I would like to mention that there could be a forthcoming article explaining the state of the real estate market (so watch this space!)

We have discussed, in some detail, the conduct of monetary policy, its potential ineffectiveness, and the issues of extremely loose monetary policy if pursued for extensive periods. Are there alternatives available to us rather than just increasing the money supply? Well, it turns out there is. First, we need to understand the quantity theory of money, or the relationship between the level of nominal income, the nominal money supply, and the velocity of money (Dornbusch et al. 2013, p. 454).


Where M is the money supply, V is the velocity of money, P is the price level, and Y is output, or real GDP. What does this expression tell us? It tells us that the level of nominal income is solely determined by the quantity of money (Dornbusch et al. 2013). So why do I bring this up? As you could have probably guessed, monetary policy has some influence over the M parameter in an attempt to increase the level of inflation or nominal income. Is there a method through which we can influence the V parameter and increase the price level and output in the economy? Well, it turns out there is, but I must discuss what the velocity of money means, which should make the idea of demurrage concrete.

The velocity of money refers to the frequency with which a typical dollar changes hands during the year (Dornbusch et al. 2013, p. 639). If we can increase how fast a dollar circulates in the economy, then we can increase nominal income, through an increase in the price level, an increase in the level of real GDP, or a combination of both. This is the motivation behind demurrage, developed by German economist Silvio Gesell (1862-1930).

How does it work? For the bill or currency to retain its face value, the currency holder must pay a regular, periodic payment (a tax) before some period — whoever holds the paper currency must pay this tax (Goodwin 2013). This tax reduces the purchasing power of the paper currency, but unlike inflation, demurrage gradually reduces the value of the currency and acts like a negative interest rate — it doesn’t have adverse effects on the value of real savings like that from inflation (Mitchell 2010).

Example: Demurrage:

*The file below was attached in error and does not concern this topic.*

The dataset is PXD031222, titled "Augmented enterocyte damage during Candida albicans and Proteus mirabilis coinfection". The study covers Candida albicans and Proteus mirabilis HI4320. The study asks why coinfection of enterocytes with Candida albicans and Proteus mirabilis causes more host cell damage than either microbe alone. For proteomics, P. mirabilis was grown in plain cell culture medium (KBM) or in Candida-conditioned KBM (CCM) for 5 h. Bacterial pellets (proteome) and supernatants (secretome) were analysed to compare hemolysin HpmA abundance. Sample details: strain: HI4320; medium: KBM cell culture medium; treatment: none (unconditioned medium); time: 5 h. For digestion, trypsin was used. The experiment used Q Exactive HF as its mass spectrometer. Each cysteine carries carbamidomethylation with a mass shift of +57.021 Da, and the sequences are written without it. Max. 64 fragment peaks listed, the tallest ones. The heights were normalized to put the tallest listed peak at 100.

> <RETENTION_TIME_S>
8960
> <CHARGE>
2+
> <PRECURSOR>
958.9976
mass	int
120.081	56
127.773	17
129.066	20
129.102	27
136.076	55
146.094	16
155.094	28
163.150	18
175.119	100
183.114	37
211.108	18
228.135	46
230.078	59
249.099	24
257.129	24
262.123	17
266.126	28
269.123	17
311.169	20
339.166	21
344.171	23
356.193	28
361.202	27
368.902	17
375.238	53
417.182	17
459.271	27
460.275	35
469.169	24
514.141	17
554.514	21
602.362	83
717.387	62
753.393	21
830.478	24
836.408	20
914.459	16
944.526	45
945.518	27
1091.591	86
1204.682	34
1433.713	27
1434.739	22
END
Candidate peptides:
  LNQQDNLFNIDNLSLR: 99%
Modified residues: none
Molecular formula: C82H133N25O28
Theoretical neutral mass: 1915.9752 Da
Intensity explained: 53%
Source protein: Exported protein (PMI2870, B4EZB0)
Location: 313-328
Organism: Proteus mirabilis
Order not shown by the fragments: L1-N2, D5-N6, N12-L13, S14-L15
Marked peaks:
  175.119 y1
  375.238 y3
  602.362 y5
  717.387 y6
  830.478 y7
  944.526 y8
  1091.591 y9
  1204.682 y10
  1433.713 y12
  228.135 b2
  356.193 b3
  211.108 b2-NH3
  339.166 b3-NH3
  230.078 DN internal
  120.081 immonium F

Let’s say that a paper note is introduced into circulation and will last one month, where a 20% tax on a $10 note must be paid by whoever holds the note at the end of each week. If I hold the note at the end of the first week, I must pay the 20% tax ($2) to the authorities. If I still hold the $10 at the end of the following week, then I must pay an additional $2, and so on. Therefore, this 20% that I have paid each time effectively reduces the purchasing power of the fiat currency.

Households now have an incentive: to avoid paying this tax, spend the money so somebody else holds the note. By replicating a fall in the purchasing power of the paper currency, households are incentivised to spend this money before it is worth less in future periods. Alternatively, households are dis-incentivised to hoard the currency as they must pay the tax if they do so. As the velocity of money increases in the economy, this puts upward pressure on prices, as well as potentially increases the level of output by firms, improving employment opportunities and increasing the level of nominal income in the economy.

Story Time (The Plan for the Future 2018)

In the midst of the Great Depression (1933) the Mayor of Wörgl, Michael Unterguggenberger, in Austria, decided to introduce a new currency in exchange for the 40,000 Austrian Schilling available to him rather than fund public spending. He deposited this money in a local savings bank and issued a currency known as stamp scrip. This money required a monthly stamp, equating to 1 percent of the note’s value, to be stuck on the note to keep them valid, with the money raised from this “tax” used to fund soup kitchens. This scheme ran for a 13-month period and exceeded expectations, as the council was able to build new houses, reservoirs, a ski jump and bridge. In fact, unemployment in Wörgl decreased while it increased throughout Austria. This system was eventually replicated in six neighbouring villages.

There are potential issues with trying to introduce such a proposal, especially given the scale of the Australian economy. Its implementation would be quite exhaustive — for example, an open market operation-like scheme must be developed to introduce this currency into circulation, a rate of exchange with the existing currency must also be considered, as well as household and firm compliance. However, given the low interest rate environment post-GFC, accompanied with low economic growth, low inflation, and low labour productivity, it is important to introduce and discuss different ideas that have been trialled throughout history and proven to be successful.

What are your thoughts? Let me know in the comments sections below!